Poster for the movie "Philosophy of a Knife" Movies

Philosophy of a Knife, 2008

Not rated yet!

Philosophy of a Knife

The true history of Japanese Unit 731, from its beginnings in the 1930s to its demise in 1945, and the subsequent trials in Khabarovsk, USSR, of many of the Japanese doctors from Unit 731. The facts are told, and previously unknown evidence is revealed by an eyewitness to these events, former doctor and military translator, Anatoly Protasov.
20084 h 09 min

249 minutes long and twice as boring.

Unit 731, also known as the Water Logging Facility was a provision structure built by the Japanese in the Chinese province of Manchuria, towards the beginning of the WWII. Under the unilateral command of the arrogant General Shirō Ishii, with The Monarch privy to the brutalities being carried out at the facility by top Japanese scientists to win the bio-weapon race against Germany.

Unit 731 used the Chinese, the Russians and the Allied POWs as lab rats; making them endure, and withstand the most vicious torture techniques invented by the mad scientists, to test the threshold of the human body being exposed to different situations/weather conditions/diseases experienced by the Japanese soldiers in battle.

Techniques that left an estimated 15,000 Chinese civilians, soldiers Allied POWs not only dead but mutilated, frost-bitten, disfigured; men, women and children subjected to the most harrowing mutilation. This was in addition to the 400,000 dead during the invasion of Nanking. Plus an additional 300,000 deaths in the neighbouring Chinese provinces of Changde and Ningbo among others when they were infected with pneumonia and the bubonic plague through aerial flea spraying attacks carried out by low flying airplanes and mixing bacteria into the main water supply. Plus, when defeat was imminent, the Japanese soldiers distributed cyanide laced candy to the starved children.

The atrocities/research/experiments went on to produce thousand of documents and research papers, taken from Unit 731, by the doctors as they fled China in 1945. General Shirō Ishii, much like Joseph Mengele (Doctor Death) of the SS, evaded capture by the war tribunal in exchange for the priceless research (human experimentation) undertaken by the Japanese.

Unlike Mengele, who spent the rest of his life hiding from the authorities and succeeded even with the Mossad, lead by Isser Harel himself, on his tail. In the end the US decided to give full immunity to the Japanese war criminals who were clever enough to disseminate the research to the US in instalments, buying time and making friends.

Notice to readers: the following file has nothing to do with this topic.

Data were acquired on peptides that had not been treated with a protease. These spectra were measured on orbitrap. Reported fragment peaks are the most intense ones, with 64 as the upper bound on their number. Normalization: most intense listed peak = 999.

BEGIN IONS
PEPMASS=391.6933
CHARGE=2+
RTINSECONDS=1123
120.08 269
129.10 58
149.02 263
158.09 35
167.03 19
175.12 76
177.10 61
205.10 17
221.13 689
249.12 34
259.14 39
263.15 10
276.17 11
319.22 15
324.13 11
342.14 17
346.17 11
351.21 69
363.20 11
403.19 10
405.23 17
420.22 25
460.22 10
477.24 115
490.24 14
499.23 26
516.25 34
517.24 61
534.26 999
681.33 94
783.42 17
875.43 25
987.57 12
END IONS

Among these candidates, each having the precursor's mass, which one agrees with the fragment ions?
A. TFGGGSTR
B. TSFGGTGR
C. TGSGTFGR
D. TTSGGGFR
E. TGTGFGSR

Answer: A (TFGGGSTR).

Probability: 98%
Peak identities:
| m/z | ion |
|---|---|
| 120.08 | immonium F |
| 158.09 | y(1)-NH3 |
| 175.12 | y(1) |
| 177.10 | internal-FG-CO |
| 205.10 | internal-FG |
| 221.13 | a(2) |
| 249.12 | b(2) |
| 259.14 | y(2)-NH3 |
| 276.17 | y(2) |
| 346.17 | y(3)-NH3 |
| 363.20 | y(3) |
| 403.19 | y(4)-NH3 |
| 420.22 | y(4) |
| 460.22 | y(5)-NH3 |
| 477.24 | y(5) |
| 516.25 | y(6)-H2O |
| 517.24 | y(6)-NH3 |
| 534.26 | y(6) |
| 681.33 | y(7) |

Now, back to the atrocious film, or a low-grade but extremely graphic reenactment of the war-crimes (as if in slo-mo since the film goes on forever; 4 hours, 15 minutes), which director Andrey Iskanov (Visions of Suffering, 2006) punctuates with unnecessary rhetoric through narration. His decision to focus on a single character (The Favourite Girl, played by the gaunt and hopeless Elena Romanova Probatova) depends mostly on her to drive the utterly gibberish plot. This decision makes the movie tedious and unbearably long with claptrap philosophy being fed to the viewer constantly between archival footage and interviews with the survivors; this adds to the distress in a strange and a non-effective manner. The viewer gets to watch some of the most barbaric sequences on film ever, with the gibberish commentary incessantly playing in the back. The archival footage used is the same (some scenes/stills are used more than once), available to all those interested in Unit 731 and with access to YouTube.

A little to the left and you’re good to go (into DIY lobotomy hell)

From dental experimentation to vivisection without anesthesia to administrating syphilis bacteria to its lab rats, Unit 731 was one of the worst outcomes of WWII. Just like this film; the worst from director Andrey Iskanov who has his roots in the field of medicine. Right.

Do not waste time or money or bandwith – simply watch a more effective film on Unit 731, ‘Men Behind the Sun, 1988 – if you can stomach the mega-futile visual sensory overload.

I’m not always this critical of a film but dude, Knife just tested my patience to the hilt and I already have the pre-orders to take care of that.

Rubbish. Utter rubbish.